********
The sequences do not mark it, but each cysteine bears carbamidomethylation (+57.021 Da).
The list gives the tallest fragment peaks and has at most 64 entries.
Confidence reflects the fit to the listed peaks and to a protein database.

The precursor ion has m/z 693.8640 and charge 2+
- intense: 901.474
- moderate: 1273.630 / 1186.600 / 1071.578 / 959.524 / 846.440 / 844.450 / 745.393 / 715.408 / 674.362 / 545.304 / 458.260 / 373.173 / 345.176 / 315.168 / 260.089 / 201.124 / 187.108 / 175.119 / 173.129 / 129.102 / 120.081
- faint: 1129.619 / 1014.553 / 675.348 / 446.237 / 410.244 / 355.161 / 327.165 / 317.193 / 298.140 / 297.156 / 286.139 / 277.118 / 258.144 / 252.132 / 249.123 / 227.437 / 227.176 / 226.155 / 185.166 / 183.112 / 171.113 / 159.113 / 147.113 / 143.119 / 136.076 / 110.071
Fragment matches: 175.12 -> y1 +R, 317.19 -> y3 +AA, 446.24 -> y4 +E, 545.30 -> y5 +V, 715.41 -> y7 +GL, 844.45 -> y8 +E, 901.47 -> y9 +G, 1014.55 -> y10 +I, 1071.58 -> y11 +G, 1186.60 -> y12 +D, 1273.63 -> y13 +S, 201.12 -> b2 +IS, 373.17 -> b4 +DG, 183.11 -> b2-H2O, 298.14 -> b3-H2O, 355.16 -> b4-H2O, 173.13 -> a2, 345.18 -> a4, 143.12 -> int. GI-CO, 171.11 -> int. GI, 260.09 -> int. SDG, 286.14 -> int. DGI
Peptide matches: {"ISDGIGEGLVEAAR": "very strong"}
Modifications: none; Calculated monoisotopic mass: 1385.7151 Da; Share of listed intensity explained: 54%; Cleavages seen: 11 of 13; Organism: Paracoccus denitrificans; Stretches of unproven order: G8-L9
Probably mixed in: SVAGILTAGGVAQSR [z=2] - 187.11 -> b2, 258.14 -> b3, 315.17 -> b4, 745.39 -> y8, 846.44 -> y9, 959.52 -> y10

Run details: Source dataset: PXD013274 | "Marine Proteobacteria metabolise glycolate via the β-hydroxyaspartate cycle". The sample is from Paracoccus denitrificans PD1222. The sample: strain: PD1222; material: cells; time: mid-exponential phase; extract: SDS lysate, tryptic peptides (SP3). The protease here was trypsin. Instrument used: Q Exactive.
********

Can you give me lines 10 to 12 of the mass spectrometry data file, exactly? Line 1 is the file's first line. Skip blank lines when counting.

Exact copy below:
Modifications: none; Calculated monoisotopic mass: 1385.7151 Da; Share of listed intensity explained: 54%; Cleavages seen: 11 of 13; Organism: Paracoccus denitrificans; Stretches of unproven order: G8-L9
Probably mixed in: SVAGILTAGGVAQSR [z=2] - 187.11 -> b2, 258.14 -> b3, 315.17 -> b4, 745.39 -> y8, 846.44 -> y9, 959.52 -> y10

Run details: Source dataset: PXD013274 | "Marine Proteobacteria metabolise glycolate via the β-hydroxyaspartate cycle". The sample is from Paracoccus denitrificans PD1222. The sample: strain: PD1222; material: cells; time: mid-exponential phase; extract: SDS lysate, tryptic peptides (SP3). The protease here was trypsin. Instrument used: Q Exactive.